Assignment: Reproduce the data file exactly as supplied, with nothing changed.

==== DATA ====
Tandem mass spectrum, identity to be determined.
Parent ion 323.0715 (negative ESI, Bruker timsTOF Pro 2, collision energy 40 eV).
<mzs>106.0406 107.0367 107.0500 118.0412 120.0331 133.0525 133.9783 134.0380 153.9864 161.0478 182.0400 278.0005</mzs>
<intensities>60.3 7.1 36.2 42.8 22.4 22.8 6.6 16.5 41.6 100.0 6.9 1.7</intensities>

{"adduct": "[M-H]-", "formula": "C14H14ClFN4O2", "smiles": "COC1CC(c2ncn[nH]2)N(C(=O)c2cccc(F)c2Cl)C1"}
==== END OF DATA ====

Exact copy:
Tandem mass spectrum, identity to be determined.
Parent ion 323.0715 (negative ESI, Bruker timsTOF Pro 2, collision energy 40 eV).
<mzs>106.0406 107.0367 107.0500 118.0412 120.0331 133.0525 133.9783 134.0380 153.9864 161.0478 182.0400 278.0005</mzs>
<intensities>60.3 7.1 36.2 42.8 22.4 22.8 6.6 16.5 41.6 100.0 6.9 1.7</intensities>

{"adduct": "[M-H]-", "formula": "C14H14ClFN4O2", "smiles": "COC1CC(c2ncn[nH]2)N(C(=O)c2cccc(F)c2Cl)C1"}